S.M. v Ireland (No 2)

JurisdictionIreland
CourtHigh Court
JudgeMiss Justice Laffoy
Judgment Date12 July 2007
Neutral Citation[2007] IEHC 280
Docket Number[2003 No. 6559 P]
Date12 July 2007

[2007] IEHC 280

THE HIGH COURT

RECORD NO. 2003/6559 P
M (S) v Ireland
BETWEEN/
S.M.
PLAINTIFF

AND

IRELAND, THE ATTORNEY GENERAL AND THE DIRECTOR OF PUBLIC PROSECUTIONS
DEFENDANTS

WEIGHTS & MEASURES CONSOLIDATION ACT 1878 (UK)

CASUAL TRADING ACT 1980

CASUAL TRADING ACT 1995

KILKENNY BOROUGH COUNCIL CASUAL TRADING BYE-LAWS 2003

FREEDOM OF INFORMATION ACT 1997

DUBLIN CORPORATION v MCGRATH 1978 ILRM 208

KILKENNY MARKETS ACT 1861

STREET TRADING ACT 1926

HAWKERS ACT 1888

OCCASIONAL TRADING ACT 1979

COUSINS PEASE & CHITTY'S LAW OF MARKETS & FAIRS 5ED 1998 1

HALSBURY'S LAWS OF ENGLAND 4ED PARA 623

CONVEYANCING & LAW OF PROPERTY ACT 1884 (UK)

MANCHESTER MARKETS ACT 1846 (UK)

MAYOR OF NEW WINDSOR & ANOR v TAYLOR 1899 AC 41

LOCAL ACT 9 GEO 2 C.XV 1734 (UK)

LOCAL ACT 59 GEO 3 C.CXXVI 1819 (UK)

HALSBURY'S LAWS OF ENGLAND 3ED PARA 308

COUSINS PEASE & CHITTY'S LAW OF MARKETS & FAIRS 5ED 1998 102

KILKENNY MARKETS ACT 1861 S28

CHARTER OF KING JAMES I OF 1608

CHARTER OF KING JAMES I OF 1609

MARQUIS OF DOWNSHIRE v O'BRIEN 1887 19 LRIR 380

R (HAYNES) v STAFFORD BOROUGH COUNCIL 2007 1 WLR 1365

CASUAL TRADING ACT 1995 S2(2)

SKIBBEREEN UDC v QUILL 1986 IR 123 1986 ILRM 170 1986 4 1498

HAND v DUBLIN CORPORATION 1991 1 IR 409 1991 ILRM 556 1991 3 647

BRIDGEMAN v LIMERICK CORPORATION UNREP FINNEGAN 2.6.2000 2000/3/812

BRIDGEMAN v LIMERICK CORPORATION 2001 2 IR 517 2001 2 444

CASUAL TRADING ACT 1995 S7(4)

CASUAL TRADING ACT 1995 (COMMENCEMENT) ORDER 1995 SI 267/1995

CASUAL TRADING ACT 1995 S6

CASUAL TRADING ACT 1995 S17(1)(b)

CASUAL TRADING ACT 1995 S17(4)

CONSTITUTIONAL LAW

Statute

Validity - Criminal law - Indecent assault committed prior to 1981- Single offence carrying different maximum penalty depending solely on gender of victim - Whether permissible having regard to guarantee of equality - Whether classification of persons convicted of indecent assault on male persons for different treatment in sentencing for legitimate legislative purpose and relevant to purpose. - Whether arbitrary, invidious discrimination - Whether justification for discrimination - Effect of declaration of inconsistency - de Burca v Attorney General [1976] IR 38 applied; Cox v Ireland [1992] 2 IR 503, In Re Employment Equality Bill 1996 [1997] 2 IR 321 and Molyneux v Ireland [1997] 2 ILRM 241 considered; Norris v Attorney General [1984] IR 36 distinguished - Constitution of Ireland 1937, Article 40 - Offences Against the Person Act 1861 (24 & 25 Vic, c 100 ), s 62 - Criminal Law Amendment Act 1935 (No 6), s 6 - Declaration granted (2003/6599P - Laffoy J - 12/7/2007) [2007] IEHC 280 M(S) v Ireland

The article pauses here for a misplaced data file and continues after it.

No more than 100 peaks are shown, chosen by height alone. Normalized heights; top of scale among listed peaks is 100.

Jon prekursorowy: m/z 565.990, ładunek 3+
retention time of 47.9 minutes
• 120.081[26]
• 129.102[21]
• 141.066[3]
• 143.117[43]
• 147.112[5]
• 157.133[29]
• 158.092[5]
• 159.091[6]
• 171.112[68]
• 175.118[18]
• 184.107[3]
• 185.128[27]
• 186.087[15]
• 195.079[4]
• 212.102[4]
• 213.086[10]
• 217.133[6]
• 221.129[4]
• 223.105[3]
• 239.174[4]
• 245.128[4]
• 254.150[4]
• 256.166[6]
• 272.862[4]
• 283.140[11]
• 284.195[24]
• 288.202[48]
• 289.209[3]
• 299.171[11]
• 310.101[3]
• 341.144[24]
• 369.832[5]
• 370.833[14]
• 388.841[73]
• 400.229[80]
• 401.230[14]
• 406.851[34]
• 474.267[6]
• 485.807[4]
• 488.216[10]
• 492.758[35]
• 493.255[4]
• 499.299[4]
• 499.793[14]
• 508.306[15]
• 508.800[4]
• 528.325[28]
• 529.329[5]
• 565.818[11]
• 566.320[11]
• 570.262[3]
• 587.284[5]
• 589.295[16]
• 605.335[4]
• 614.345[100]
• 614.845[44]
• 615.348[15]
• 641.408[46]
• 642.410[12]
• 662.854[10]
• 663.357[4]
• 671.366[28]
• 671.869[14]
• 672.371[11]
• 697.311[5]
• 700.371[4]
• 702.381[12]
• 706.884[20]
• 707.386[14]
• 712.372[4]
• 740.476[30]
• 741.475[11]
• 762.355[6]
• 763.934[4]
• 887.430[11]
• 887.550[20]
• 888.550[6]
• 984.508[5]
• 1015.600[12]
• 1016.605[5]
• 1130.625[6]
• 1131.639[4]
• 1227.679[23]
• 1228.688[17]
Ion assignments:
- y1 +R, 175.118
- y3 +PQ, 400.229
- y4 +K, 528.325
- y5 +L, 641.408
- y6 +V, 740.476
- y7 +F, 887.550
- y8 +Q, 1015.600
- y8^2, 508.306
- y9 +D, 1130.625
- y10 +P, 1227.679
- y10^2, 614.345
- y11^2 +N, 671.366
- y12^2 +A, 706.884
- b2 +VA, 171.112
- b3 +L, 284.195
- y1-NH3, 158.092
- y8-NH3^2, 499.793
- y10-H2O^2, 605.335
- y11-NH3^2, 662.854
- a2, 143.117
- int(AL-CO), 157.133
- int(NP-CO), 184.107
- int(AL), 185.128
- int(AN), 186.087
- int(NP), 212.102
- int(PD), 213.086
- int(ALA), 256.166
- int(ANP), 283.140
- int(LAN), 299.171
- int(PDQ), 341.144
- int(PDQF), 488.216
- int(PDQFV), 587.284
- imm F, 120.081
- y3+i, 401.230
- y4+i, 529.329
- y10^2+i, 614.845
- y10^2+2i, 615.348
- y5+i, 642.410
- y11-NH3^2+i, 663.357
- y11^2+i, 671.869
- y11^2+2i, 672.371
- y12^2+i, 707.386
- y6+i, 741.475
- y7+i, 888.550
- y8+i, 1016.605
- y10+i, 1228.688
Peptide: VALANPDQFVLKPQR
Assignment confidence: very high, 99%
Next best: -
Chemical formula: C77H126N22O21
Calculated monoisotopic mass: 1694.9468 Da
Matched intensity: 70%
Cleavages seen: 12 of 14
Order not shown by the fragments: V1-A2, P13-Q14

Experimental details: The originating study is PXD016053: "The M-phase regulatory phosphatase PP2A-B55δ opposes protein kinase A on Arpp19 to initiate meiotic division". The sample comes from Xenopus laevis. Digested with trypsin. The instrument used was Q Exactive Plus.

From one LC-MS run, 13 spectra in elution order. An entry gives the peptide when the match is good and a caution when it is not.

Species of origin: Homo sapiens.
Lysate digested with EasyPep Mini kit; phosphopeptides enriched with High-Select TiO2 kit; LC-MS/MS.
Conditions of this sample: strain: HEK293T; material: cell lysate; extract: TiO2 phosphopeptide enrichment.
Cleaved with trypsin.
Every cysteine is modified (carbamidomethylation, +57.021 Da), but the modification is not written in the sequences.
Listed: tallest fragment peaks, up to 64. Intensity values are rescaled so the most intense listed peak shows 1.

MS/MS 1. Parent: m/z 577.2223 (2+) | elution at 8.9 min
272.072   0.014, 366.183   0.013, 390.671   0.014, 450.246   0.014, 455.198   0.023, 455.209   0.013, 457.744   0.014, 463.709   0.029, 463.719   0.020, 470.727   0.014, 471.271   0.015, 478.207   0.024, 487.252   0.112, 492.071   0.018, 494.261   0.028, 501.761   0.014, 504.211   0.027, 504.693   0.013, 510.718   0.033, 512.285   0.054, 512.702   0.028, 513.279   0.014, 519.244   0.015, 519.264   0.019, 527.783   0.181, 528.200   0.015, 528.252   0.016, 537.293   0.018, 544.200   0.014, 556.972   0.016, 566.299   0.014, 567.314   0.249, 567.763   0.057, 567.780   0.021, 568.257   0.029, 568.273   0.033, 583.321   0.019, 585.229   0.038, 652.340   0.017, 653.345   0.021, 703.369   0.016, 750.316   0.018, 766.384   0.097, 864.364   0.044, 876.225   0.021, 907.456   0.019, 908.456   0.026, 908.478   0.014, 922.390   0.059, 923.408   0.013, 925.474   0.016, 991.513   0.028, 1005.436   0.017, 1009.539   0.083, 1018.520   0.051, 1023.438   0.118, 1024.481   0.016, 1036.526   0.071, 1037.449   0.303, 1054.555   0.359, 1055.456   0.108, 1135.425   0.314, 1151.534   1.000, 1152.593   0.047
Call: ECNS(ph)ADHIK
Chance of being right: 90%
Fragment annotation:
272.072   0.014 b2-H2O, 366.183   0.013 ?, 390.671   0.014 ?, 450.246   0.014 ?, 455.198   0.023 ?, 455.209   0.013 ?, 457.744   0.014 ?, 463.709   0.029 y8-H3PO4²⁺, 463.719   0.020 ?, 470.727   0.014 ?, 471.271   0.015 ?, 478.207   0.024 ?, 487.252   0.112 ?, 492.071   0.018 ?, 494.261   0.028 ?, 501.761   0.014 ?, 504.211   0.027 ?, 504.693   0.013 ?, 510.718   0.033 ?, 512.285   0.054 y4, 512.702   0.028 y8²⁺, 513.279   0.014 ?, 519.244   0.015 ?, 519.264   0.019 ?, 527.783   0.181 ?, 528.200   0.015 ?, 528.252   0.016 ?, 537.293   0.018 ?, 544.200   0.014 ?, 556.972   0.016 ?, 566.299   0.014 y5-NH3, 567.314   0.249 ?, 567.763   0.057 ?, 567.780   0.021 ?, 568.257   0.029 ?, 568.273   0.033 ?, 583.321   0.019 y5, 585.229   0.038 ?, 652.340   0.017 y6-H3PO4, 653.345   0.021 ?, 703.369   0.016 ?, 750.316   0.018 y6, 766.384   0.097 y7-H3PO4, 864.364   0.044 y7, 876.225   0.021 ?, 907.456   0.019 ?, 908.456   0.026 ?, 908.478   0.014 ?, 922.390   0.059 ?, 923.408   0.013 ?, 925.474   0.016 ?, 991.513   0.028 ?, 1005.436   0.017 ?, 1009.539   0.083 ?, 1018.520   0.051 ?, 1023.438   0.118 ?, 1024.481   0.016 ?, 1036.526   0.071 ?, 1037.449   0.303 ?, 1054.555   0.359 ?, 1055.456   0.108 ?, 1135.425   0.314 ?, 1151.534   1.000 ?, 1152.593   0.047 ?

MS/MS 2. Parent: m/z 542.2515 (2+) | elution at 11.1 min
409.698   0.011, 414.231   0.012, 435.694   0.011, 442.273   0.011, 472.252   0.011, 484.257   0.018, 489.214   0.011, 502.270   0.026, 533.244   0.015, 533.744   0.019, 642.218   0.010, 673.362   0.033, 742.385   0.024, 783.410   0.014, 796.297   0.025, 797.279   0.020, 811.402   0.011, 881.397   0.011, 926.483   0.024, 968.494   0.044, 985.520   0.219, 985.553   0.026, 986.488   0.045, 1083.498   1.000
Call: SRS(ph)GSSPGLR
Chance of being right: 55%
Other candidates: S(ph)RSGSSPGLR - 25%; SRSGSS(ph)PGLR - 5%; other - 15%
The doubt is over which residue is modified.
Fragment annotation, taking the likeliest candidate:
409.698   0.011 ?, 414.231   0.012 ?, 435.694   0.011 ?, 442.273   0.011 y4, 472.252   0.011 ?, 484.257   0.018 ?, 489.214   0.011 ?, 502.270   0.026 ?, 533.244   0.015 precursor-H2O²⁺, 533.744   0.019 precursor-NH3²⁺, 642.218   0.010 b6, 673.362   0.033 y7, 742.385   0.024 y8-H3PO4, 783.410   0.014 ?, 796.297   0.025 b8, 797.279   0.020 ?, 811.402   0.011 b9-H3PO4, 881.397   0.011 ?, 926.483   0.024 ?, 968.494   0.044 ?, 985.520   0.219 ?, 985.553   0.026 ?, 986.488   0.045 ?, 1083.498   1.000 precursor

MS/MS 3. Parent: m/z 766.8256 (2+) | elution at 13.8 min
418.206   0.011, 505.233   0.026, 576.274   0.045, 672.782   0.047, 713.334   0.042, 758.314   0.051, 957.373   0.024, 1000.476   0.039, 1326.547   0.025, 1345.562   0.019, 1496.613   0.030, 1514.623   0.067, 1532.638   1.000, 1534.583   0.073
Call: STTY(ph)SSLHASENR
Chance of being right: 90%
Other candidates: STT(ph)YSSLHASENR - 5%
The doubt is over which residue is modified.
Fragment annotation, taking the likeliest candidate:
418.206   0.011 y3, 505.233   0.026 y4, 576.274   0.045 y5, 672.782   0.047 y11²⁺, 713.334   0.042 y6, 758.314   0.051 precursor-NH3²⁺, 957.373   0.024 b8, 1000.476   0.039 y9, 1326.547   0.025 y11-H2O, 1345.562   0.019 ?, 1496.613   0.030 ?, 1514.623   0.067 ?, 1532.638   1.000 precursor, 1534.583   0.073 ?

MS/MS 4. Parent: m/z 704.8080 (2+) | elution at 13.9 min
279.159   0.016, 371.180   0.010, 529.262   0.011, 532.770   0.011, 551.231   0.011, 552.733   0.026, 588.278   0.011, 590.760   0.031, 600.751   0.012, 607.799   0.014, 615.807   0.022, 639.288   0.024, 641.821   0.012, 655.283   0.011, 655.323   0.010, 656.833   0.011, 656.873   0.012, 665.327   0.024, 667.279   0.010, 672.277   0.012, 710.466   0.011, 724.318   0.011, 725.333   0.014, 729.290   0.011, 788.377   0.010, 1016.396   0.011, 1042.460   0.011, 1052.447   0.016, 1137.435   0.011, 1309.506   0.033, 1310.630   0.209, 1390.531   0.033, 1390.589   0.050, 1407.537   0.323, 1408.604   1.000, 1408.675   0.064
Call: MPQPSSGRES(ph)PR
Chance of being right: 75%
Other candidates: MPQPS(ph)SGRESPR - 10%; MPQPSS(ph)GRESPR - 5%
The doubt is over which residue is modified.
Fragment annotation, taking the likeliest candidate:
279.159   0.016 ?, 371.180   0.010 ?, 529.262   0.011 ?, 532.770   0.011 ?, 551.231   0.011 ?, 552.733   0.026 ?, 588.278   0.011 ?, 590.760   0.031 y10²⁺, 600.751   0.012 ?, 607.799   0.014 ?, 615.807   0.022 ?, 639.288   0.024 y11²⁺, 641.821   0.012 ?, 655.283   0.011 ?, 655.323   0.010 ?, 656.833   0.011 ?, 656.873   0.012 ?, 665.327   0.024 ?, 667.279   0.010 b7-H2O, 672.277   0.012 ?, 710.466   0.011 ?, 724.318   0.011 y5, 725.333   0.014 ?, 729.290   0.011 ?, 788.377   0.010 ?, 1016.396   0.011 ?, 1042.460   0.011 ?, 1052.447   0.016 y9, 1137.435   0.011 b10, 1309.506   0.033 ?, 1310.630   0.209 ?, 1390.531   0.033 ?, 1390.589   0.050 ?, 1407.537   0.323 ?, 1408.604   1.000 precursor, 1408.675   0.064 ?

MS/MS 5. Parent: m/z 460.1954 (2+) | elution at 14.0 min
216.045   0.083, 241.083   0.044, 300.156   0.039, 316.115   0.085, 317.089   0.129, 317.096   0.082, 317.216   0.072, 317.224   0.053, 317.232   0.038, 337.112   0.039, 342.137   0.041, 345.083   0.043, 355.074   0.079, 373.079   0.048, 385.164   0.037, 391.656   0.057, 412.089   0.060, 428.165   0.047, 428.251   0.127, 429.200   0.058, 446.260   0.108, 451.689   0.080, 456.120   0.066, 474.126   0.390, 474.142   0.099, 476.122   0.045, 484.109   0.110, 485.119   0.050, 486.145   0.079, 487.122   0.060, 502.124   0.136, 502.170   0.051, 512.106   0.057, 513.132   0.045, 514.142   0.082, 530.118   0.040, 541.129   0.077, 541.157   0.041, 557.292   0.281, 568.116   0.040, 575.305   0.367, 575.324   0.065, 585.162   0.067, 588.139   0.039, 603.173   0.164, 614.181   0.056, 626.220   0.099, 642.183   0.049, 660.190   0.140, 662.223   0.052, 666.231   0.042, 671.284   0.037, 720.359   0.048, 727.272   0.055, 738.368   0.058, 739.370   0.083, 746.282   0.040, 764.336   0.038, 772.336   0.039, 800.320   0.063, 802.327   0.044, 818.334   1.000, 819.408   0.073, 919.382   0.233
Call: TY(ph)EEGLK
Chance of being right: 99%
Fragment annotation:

the plaintiff was charged with various offences of indecent assault against males. The relevant sentencing provision was section 62 of the Offences Against the Person Act 1861 which provided, inter alia, as follows: “Whosoever…shall be guilty of…any indecent assault upon a male person, shall be guilty of a misdemeanour, and being convicted thereof shall be liable…to be kept in penal servitude for any term not exceeding ten years”. The plaintiff sought a declaration that section 62 was repugnant to Article 40.1 of the Constitution on the basis that it amounted to an unjustifiable inequality before the law as it imposed a maximum sentence of ten years imprisonment for indecent assault on a male, that being five times greater than the maximum sentence for a first conviction of indecent assault on a female, as provided for by section 6 of the Criminal Law Amendment Act 1935. The defendants contended, inter alia, that the plaintiff did not have not sufficient locus standi to challenge the provision.